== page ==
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Tuesday, February 11, 2014
Tech Companies "Fight Back" Against Surveillance


Expansive surveillance programs damage user trust, stifle innovation, and risk a divided Internet, a coalition of leading technology firms said as theyjoined an international protest Tuesday against the U.S. government's spying programs.

Tuesday, February 11th marked "The Day We Fight Back" against mass surveillance. Top executives from Google, Microsoft, Yahoo, Facebook, AOL, LinkedIn and Twitter published a joint statement and sent a letter Tuesday to President Barack Obama and members of Congress.

The coalition of tech firms, known as Reform Government Surveillance, is urging changes that would include a government agreement not to collect bulk data from Internet communications.

The coalition urged the U.S. government to "codify sensible limitations on their ability to compel service providers to disclose user data that balance their need for the data in limited circumstances." The group also called for strong "independent" court review that includes "an adversarial process."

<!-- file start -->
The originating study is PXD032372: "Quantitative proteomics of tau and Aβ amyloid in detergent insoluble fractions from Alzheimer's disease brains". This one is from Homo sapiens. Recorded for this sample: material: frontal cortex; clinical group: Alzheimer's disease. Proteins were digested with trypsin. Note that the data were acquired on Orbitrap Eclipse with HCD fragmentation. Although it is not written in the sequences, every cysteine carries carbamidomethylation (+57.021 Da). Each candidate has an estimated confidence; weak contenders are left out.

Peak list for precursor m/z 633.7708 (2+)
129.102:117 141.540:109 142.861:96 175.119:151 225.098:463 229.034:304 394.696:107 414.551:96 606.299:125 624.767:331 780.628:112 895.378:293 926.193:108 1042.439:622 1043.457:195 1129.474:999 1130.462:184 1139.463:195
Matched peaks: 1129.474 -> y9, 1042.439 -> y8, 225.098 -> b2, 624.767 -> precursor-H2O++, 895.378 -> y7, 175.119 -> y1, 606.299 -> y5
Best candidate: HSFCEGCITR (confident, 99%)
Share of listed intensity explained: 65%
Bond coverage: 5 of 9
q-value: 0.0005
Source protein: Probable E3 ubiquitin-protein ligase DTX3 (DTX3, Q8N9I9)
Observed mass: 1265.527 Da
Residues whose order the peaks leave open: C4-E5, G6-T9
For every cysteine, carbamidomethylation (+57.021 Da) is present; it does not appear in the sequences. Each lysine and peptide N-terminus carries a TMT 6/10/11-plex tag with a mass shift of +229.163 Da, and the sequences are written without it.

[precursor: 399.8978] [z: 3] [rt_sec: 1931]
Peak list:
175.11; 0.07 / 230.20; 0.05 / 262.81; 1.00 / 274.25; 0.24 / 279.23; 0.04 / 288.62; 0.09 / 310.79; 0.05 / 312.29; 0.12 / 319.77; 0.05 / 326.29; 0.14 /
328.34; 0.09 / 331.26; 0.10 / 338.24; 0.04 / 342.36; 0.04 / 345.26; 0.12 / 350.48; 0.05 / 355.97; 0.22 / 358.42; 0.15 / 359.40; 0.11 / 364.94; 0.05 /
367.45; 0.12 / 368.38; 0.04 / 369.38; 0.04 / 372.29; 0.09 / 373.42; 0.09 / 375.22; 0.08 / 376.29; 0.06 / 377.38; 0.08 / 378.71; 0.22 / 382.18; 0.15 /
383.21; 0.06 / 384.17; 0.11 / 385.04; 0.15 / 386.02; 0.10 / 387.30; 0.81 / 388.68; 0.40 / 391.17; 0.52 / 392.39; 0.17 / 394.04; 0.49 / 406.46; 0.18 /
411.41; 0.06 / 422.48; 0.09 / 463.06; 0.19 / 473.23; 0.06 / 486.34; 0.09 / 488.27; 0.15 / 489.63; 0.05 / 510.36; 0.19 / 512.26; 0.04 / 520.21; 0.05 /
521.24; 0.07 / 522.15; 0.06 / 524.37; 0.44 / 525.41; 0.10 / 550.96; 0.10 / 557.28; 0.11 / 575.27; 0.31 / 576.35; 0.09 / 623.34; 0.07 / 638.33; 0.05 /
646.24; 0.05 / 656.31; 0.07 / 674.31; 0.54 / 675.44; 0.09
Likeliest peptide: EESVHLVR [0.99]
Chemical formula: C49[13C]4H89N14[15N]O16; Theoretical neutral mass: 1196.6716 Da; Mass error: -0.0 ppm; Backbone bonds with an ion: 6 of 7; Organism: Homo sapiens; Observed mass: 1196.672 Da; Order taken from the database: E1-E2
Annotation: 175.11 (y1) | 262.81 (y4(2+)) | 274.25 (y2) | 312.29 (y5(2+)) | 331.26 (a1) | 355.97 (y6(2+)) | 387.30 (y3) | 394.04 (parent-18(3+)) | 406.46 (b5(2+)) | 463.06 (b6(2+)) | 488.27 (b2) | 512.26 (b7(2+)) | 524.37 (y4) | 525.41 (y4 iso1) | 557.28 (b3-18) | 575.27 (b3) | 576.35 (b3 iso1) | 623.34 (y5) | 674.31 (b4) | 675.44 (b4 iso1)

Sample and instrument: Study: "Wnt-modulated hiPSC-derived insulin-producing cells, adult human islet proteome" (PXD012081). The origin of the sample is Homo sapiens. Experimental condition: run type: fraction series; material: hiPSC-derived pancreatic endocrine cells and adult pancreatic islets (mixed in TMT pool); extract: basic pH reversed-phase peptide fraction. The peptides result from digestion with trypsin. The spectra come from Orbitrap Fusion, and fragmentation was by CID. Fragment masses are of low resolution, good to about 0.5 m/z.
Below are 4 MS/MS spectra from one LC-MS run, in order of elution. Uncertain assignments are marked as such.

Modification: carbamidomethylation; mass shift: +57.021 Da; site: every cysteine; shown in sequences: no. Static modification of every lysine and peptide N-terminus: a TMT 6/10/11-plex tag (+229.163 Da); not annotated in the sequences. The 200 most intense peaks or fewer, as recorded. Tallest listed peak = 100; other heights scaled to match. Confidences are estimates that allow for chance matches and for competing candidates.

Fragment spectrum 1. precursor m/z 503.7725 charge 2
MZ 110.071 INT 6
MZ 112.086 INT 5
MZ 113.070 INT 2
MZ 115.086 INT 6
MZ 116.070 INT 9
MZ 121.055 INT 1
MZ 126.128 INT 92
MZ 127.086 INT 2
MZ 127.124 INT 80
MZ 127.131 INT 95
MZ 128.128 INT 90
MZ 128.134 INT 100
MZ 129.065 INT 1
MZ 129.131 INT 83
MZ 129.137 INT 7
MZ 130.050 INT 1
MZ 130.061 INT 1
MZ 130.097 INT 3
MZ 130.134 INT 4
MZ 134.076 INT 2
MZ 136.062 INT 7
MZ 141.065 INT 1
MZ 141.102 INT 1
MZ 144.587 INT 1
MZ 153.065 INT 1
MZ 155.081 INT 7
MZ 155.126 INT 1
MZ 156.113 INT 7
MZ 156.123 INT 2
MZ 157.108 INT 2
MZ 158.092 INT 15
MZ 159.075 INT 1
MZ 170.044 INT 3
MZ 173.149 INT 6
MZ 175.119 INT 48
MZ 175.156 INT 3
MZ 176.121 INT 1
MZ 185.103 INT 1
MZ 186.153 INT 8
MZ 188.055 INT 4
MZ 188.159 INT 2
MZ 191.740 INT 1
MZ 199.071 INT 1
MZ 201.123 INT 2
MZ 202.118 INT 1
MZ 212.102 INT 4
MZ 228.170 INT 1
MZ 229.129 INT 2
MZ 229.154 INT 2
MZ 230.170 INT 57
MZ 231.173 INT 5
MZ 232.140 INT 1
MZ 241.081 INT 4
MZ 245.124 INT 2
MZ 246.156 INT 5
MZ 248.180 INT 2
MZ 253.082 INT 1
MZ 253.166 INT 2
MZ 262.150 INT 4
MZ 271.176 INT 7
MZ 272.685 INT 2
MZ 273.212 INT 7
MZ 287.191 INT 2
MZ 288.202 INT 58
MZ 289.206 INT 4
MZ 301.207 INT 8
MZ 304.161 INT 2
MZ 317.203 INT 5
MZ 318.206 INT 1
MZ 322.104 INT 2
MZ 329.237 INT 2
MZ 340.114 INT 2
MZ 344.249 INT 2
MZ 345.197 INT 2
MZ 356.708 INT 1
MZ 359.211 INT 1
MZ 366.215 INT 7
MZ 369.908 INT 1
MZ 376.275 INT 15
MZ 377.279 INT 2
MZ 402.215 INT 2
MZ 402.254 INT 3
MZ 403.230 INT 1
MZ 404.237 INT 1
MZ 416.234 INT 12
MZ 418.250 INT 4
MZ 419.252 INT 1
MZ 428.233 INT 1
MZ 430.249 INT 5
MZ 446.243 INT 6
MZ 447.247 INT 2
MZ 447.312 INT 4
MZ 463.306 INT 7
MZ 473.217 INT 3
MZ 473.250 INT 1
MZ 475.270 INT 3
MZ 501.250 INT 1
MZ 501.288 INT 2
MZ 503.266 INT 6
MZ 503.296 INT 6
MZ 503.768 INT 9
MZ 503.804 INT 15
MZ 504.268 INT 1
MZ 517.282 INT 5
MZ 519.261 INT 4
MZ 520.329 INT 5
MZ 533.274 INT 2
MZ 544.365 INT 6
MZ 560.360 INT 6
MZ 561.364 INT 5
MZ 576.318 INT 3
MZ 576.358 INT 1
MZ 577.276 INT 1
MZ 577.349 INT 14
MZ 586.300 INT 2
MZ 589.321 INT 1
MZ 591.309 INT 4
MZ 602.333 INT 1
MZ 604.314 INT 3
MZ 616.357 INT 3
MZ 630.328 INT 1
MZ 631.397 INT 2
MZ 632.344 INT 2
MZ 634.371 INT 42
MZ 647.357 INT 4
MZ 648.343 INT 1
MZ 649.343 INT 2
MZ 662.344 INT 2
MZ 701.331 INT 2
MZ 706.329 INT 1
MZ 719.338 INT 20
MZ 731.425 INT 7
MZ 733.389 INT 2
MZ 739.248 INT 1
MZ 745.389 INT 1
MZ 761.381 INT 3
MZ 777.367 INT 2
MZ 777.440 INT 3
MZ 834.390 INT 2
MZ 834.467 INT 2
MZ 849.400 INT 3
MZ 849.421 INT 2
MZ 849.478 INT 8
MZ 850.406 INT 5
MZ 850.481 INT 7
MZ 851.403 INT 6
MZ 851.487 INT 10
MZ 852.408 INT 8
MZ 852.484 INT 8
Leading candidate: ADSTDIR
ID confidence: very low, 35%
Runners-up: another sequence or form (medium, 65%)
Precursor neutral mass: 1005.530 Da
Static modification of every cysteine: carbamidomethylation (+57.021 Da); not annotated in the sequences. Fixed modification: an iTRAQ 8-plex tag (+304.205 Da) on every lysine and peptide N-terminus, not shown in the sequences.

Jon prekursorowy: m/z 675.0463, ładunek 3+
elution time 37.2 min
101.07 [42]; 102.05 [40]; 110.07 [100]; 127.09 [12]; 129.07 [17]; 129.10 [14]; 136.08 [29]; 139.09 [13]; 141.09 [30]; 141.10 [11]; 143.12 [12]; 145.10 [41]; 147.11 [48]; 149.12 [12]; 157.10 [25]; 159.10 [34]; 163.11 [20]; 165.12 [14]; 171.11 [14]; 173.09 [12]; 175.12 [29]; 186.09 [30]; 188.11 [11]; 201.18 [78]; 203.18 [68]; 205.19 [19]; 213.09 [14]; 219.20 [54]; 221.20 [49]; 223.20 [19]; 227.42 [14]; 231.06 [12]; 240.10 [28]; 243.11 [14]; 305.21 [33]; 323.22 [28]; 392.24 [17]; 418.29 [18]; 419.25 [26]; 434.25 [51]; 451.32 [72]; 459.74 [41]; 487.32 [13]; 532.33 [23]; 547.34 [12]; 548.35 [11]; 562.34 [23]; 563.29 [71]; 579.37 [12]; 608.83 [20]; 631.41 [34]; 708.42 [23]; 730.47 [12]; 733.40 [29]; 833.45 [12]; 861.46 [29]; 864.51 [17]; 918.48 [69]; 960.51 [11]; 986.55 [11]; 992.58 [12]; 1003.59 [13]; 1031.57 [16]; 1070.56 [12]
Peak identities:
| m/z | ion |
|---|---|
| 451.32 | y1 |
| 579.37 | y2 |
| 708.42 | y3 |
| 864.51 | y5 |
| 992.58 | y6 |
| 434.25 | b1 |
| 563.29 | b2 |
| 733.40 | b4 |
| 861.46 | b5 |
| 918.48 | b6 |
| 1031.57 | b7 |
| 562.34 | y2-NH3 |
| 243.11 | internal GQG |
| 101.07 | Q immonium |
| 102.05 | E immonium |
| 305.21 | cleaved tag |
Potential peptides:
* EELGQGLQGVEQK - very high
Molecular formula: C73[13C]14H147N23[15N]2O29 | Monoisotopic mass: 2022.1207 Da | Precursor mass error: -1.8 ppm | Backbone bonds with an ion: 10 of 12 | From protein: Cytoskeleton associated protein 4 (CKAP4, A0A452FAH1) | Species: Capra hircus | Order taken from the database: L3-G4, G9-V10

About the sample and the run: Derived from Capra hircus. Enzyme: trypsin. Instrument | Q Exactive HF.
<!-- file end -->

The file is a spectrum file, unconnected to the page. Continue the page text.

"..this summer's revelations highlighted the urgent need to reform government surveillance practices worldwide. The balance in many countries has tipped too far in favor of the state and away from the rights of the individual -- rights that are enshrined in our Constitution. This undermines the freedoms we all cherish. It's time for a change," the letter reads.

For their part, the companies said they were deploying the latest encryption technology to prevent unauthorized surveillance on their networks and had pushed back on government requests to ensure that they are legal and reasonable in scope.

"We urge the US to take the lead and make reforms that ensure that government surveillance efforts are clearly restricted by law, proportionate to the risks, transparent and subject to independent oversight," the letter concluded.

By the time of publication, "The Day We Fight Back" peition was signed by 129,000 internet users.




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